Originally reported in the Indian Pres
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Yesterday, I presented the findings of Nemertes’ PilotHouse Contact Center study in which over 480 IT leaders rated their contact center vendors in areas such as technology, custo
Just a handful of years ago it was nearly impossible to avoid that little red button sitting on seemingly every office desk.
Turning "Likes" into "Dislikes:" Are Your Social Media Policies Killing Your Customer Service?
It’s no secret that, in most companies, monitoring social media is marketing’s job. Social media began in marketing and still serves as an excellent medium for advertisement. However, if you look at any organization’s Facebook page or Twitter feed, you’re likely to see numerous questions or complaints about issues that would typically be handled by a customer service representative in the contact center. In fact, one of the most common responses to such posts is a reply asking the person to e-mail or call the customer service line.
Most of the organizations with whom we’ve spoken have shown little concern over this structure. In fact, fewer than 11% of companies have integrated social media monitoring into their contact centers. Why? Companies tend to believe that customers post to social media as a last resort after other methods of communication have failed to resolve their issues.
That’s surprising. I happen to post to social media frequently as a first point of contact with companies when I have a question or concern; but, maybe that’s just me. So, I wondered: are other people going directly to social media as well? And, if so, for which kinds of companies—and why?
I decided to conduct a mini benchmark on Facebook. I went to five different company Facebook pages and asked about 30 people if they had tried contacting these companies another way before posting on Facebook.
I posted on pages in a variety of verticals, including two large financial institutions, two big-brand food services, and a small subscription service. I received about 20 responses. Although it’s hardly a statistical sample, I still achieved some revealing results!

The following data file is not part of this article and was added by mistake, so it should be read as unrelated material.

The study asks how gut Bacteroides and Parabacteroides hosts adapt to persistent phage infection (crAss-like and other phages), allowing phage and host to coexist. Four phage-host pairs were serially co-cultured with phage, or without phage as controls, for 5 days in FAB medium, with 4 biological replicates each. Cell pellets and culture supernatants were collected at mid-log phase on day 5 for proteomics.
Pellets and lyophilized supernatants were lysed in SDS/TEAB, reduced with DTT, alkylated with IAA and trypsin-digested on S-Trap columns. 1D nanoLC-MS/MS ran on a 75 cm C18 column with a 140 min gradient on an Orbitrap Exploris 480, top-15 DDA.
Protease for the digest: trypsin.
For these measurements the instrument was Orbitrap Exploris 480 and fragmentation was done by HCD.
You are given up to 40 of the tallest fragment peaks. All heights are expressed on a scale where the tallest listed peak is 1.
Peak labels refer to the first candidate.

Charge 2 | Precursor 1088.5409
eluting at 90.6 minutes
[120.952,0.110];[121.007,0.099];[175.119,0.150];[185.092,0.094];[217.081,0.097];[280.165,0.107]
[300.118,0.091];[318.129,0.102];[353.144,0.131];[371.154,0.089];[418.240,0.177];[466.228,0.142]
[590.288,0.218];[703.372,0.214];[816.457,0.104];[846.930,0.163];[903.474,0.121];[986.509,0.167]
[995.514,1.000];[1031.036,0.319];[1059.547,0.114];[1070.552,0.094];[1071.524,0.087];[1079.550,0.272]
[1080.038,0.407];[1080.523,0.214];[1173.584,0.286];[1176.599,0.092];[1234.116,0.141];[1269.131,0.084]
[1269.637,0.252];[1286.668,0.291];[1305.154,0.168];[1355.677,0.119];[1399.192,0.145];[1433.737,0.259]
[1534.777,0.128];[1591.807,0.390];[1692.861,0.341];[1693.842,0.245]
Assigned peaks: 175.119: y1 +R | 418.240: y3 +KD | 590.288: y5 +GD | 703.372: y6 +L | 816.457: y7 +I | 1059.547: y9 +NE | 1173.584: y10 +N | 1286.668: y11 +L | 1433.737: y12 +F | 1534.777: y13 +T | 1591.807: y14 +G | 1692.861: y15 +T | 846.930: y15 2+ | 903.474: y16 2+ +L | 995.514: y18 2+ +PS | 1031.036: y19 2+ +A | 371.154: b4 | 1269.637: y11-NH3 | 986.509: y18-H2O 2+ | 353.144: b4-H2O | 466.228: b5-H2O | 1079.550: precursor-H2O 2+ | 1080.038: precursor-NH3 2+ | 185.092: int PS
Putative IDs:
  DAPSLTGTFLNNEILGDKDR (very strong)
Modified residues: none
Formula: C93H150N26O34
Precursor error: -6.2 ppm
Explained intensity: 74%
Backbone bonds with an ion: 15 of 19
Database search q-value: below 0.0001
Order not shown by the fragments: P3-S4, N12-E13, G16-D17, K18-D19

Unsurprisingly, the results varied by vertical. Of the five responses I received from the financial services pages, three people (60%) had tried another method of contacting the company first while two (40%) had gone straight to social media. Meanwhile, 100% of responses from those posting on the small subscription service’s page had used social media as their primary point of contact. (It’s also worth noting that this company was directly resolving issues through Facebook and not directing customers to e-mail or phone.)
The most revealing responses, however, came from the big brand food services pages: Out of the 13 responses I received between the 2 pages, only 1 person (under 5%) had tried contacting either company another way before moving to social media. The remaining 12 had used social media as their first point of contact with the company, and they had a lot to say about why!
“When I saw they had a Facebook page, I thought I’d try a direct approach,” explained one poster. “It was much faster and friendlier than searching websites. I will try this approach next time I have a question for a company.”
“I’m always curious to see how responsive companies are to social media,” another poster explained. “I’ll send them an email tomorrow if this [Facebook post] doesn’t get a response.”
But, were these customers satisfied with the response that their social media posts received?
Almost uniformly, the answer was “no”—and that should worry everyone involved with customer satisfaction or customer service.
“All they say is ‘please call the 800 number,’” said one poster. Indeed, every one of these companies, except the small subscription service, was posting similar responses to questions and concerns on their pages. This type of habitual company response, whether accounted for in contact center reports or not, immediately affects First Contact Resolution (FCR) rates, which absolutely affects customer service.
What's the message for contact center managers?
Your mileage may vary, but social media probably represent a “first contact” point far more often than you think. And, if you’re leaving the responses up to marketing—or responding with a customer service phone number or e-mail address—you’re creating a point of transfer. This hurts your FCR ratings, which often serve as an important customer service Key Performance Indicator (KPI). You really need to think about revisiting your social media policies and adding social media monitoring to your contact center—or risk having social media crush your customer service ratings.